Investigating Surface Heterogeneities of Polyacrylamide Hydrogels Result ing f rom Casting Conditions Hyd rogels are materials that have potential to be used as implants due to their biocompatibility, ease of polymerization, and water content. Further study of the behavior of these hydrogels provides insight into how these materials can be expected to perform in vivo Hydrogels are governe d by their mesh size, which drives their mechanical properties, transport properties, and recently has been shown to drive their friction behavior. Superlubricity has been observed in samples polymerized with a free surface, which has been hypothesized to be attributed to a very large mesh size. To investigate this result, confocal microscopy is used in conjunction with fluorescent microparticles of varying diameters to measure penetration into the hydrogel. Results show t hat beads larg er than the previous ly accepted mesh size penetrate into the hydrogel bulk. Penetration depth was inversely proportional to the polymer concentration. Samples cast between polystyrene surfaces accommodated a lesser number of microparticles than their exposed surface counterpa rts. Results indicate that casting conditions can produce sub stantially different mesh sizes at the surface. Introduction The advent of hydrogels in soft matter engineering has produced unique challenges, many of which concern the characterization of the material itself. Effectively described as a network of hydrophilic polymer chains, hydrogels have been produced using a var iety of constituents and synthesis techniques To assist in categorization, hydrogels have been broadly organized according to their usage of either synthetic or natural polymers, and then further classified according to their polymerization methodology [2 ] The conditions and concentrations necessary during synthesis of eac h type of hydrogel are the source of the significant variations Soft Matter Tribology Lab Honors Thesis Ryan Smolchek Magna Cum Laude Spring 2018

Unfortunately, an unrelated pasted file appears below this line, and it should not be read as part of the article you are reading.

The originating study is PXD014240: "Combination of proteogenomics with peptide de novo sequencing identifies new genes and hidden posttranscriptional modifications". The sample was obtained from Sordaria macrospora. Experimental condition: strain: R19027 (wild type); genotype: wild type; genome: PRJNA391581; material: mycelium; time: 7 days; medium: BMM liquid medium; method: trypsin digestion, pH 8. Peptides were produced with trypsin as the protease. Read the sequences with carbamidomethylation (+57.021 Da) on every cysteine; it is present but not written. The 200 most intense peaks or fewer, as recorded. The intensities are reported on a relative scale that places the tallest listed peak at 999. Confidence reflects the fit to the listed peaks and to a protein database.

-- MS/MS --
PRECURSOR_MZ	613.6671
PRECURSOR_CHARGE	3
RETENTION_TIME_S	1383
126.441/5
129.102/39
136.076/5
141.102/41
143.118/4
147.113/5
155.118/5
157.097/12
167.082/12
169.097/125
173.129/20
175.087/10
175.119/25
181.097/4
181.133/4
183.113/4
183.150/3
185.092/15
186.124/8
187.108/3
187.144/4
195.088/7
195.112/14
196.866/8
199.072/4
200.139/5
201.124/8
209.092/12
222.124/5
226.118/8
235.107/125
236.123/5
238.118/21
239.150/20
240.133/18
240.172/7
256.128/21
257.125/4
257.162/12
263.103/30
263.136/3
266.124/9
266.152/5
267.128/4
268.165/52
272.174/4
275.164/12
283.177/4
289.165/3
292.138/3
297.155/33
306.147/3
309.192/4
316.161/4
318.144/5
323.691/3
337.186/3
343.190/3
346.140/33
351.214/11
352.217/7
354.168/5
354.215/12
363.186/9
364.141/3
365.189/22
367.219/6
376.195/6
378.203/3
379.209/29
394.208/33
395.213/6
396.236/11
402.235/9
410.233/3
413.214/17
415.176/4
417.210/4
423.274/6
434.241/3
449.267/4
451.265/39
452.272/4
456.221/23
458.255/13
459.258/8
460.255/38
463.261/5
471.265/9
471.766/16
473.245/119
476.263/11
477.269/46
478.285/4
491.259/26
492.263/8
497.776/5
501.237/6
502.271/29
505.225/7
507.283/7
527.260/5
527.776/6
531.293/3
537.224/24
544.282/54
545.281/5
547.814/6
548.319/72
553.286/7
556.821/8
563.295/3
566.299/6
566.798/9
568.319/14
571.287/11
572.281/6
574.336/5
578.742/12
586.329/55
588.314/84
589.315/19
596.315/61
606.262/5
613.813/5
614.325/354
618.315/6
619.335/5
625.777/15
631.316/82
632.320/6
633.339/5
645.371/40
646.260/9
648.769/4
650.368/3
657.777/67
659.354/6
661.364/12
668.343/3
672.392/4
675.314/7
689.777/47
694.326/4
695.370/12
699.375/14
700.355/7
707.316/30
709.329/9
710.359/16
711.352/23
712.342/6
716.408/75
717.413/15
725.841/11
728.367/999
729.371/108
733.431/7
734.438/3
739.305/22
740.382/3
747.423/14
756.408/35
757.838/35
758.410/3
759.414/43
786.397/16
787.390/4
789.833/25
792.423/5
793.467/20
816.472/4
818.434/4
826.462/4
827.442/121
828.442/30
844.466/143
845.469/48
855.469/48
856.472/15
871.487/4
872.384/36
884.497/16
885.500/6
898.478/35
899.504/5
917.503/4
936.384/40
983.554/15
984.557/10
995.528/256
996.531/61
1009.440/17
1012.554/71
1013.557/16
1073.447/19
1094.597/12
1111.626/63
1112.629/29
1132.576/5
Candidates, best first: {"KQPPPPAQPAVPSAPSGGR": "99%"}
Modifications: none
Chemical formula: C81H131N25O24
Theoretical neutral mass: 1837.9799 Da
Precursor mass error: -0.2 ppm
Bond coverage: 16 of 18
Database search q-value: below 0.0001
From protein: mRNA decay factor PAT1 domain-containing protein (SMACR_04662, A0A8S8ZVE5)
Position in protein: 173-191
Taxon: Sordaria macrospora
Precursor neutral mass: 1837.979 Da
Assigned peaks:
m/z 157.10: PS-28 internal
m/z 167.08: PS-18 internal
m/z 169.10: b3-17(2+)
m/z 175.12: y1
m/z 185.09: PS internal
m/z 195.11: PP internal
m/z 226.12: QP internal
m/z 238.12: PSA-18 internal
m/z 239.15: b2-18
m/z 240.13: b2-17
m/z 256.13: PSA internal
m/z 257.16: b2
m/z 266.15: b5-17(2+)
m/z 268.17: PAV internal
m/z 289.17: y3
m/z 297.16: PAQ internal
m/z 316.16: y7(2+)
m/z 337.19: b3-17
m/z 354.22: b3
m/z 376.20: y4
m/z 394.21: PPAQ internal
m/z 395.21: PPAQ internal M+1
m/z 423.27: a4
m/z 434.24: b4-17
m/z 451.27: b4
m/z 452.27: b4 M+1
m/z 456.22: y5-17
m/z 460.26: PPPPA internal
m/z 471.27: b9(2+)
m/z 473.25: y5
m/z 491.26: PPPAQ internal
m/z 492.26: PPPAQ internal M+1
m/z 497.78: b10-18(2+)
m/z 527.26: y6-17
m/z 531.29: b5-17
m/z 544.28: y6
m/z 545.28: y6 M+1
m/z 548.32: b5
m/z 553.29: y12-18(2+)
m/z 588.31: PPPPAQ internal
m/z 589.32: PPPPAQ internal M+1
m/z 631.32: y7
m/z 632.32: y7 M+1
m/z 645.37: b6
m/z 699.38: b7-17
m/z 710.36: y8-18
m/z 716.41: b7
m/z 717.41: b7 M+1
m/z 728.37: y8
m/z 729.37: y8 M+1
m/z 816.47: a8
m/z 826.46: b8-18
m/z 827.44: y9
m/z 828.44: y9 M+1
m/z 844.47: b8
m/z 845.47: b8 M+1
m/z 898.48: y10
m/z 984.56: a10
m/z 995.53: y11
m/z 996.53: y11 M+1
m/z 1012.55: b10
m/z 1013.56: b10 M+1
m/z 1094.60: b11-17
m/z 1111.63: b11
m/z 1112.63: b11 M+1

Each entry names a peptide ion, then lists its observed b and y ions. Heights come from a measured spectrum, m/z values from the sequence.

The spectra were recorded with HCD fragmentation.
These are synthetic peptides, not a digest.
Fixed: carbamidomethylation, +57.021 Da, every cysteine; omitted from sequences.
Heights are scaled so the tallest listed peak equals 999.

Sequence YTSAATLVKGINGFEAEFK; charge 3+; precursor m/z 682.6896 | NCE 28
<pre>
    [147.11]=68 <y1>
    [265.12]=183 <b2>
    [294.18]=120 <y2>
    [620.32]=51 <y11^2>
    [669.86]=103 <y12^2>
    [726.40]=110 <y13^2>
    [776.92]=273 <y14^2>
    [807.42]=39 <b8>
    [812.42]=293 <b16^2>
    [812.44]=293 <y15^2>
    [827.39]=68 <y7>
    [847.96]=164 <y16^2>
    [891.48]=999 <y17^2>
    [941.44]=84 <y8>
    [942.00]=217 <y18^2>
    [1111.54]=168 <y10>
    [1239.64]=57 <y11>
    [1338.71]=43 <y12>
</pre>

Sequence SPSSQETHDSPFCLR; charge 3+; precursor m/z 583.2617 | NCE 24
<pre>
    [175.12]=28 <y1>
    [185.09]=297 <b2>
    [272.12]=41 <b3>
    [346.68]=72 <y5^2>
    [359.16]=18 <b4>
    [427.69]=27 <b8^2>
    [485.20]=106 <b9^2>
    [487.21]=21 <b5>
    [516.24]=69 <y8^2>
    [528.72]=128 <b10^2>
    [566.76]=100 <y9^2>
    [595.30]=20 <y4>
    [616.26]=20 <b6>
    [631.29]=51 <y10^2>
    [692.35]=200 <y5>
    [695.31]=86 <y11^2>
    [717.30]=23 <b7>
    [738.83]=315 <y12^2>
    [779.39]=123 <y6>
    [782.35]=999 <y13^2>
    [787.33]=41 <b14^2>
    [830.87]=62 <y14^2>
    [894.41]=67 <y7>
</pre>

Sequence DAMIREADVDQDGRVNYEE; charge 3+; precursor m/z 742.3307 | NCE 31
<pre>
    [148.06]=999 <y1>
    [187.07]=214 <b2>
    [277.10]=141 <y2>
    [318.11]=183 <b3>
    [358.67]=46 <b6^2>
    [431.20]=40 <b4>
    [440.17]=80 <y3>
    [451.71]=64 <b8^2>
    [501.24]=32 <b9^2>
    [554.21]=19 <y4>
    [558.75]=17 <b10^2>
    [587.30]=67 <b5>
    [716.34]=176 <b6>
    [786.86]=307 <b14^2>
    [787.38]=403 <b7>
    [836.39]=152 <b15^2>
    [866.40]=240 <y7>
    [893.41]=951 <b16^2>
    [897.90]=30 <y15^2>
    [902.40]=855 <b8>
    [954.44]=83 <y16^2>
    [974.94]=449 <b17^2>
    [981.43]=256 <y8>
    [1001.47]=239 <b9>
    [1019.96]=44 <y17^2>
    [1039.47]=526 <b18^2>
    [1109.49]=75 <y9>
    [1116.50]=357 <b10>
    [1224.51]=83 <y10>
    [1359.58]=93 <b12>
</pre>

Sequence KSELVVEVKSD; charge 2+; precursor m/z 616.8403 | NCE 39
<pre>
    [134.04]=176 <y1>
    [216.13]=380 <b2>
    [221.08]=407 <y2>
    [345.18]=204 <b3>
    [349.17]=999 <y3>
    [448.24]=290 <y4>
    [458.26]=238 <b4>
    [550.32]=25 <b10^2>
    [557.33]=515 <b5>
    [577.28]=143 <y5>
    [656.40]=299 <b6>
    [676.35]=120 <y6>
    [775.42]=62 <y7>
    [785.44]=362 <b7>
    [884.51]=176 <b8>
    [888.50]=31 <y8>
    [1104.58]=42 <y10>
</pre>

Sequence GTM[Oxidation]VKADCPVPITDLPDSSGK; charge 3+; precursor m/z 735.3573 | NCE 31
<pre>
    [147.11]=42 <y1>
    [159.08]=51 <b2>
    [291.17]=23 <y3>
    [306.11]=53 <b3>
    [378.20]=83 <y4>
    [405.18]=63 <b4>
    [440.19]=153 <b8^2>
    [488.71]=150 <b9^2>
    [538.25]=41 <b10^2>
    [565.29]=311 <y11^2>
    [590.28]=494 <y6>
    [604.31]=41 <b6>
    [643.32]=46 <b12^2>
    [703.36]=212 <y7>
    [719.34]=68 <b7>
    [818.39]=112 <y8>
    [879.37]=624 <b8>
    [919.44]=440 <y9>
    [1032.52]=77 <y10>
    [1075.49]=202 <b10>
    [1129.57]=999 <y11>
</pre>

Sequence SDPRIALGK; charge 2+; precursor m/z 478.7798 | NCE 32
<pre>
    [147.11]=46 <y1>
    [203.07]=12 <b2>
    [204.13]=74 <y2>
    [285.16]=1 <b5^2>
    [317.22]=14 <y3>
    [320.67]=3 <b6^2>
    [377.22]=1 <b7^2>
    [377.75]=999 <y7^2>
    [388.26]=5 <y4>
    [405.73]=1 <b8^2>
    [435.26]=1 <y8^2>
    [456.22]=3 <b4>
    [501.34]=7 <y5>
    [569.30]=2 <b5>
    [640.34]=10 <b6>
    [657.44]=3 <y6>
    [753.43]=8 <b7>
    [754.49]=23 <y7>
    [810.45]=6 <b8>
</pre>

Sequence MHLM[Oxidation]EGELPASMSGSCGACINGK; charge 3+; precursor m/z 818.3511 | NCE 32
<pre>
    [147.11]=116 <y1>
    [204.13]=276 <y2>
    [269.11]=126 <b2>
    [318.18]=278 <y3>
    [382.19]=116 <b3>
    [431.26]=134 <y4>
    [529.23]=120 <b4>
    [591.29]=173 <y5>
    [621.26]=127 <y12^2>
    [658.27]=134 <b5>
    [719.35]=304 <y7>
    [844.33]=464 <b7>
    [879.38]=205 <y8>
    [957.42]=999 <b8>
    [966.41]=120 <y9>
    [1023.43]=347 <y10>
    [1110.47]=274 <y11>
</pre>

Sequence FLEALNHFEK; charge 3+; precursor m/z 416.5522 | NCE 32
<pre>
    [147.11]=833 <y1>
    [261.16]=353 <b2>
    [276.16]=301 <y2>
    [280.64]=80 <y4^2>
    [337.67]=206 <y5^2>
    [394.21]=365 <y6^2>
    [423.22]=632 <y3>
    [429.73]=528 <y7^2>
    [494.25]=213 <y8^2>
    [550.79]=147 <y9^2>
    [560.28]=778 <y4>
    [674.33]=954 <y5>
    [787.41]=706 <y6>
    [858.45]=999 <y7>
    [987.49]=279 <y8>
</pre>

in mesh size which in turn dictate behavior. For practicality, the scope of this report will be limited to polyacrylamide (pAAm) hydrogel with an emphasis on the 3.8 % 7.5% 10.0%, and 12.5% volume concentrations. These varieties were selected for their relevance to ongoing studies and recent superlubricity findings [4 ] Classified as a synthetic polymer, the polyacryl amide hydrogels used in this experiment were formed using varying concentrations of acrylamide (AAm) and methylenebisacrylamide (MBA), with the former being the contributor of the polymer chains and the latter being the attributing cross linker. Ammonium p ersulfate (APS) and t etramethylethylenediamine (TEMED) are introduced to catalyze the reaction, where APS is broken down into sulfate free radicals and TEMED acts as a stabilizer to form the polymer network. W ater is typically added prior to the introdu cti on of TEMED and APS, and is deoxygenated to promote a complete reaction. The mesh size of the polyacrylamide hydrogel used in this procedure is considered to be directly dependent on the relative concentration of MBA to AAm, as well as the concentrat ion of the polymer constituents to water as a whole. Larger quantities of MB A during polymerization produces a greater degree of crosslinking, which in turn produces a more interconnected polymer network. When compared against the diameters of the fluoresc ent beads used for later confocal microscopy, all gel compositions investigated in this procedure should behave as effective barriers preventing significant bead penetration. Three varieties of fluorescent beads were sourced for this procedure from the Life Technologies branch of ThermoFisher Scientific. Each was provided as a 1% solids solution, with the first being green beads with a diameter of 26 nm 3.6 nm, and the second vari ety being red beads with a diameter of 45 nm 7.5 nm. The third variety was used largely for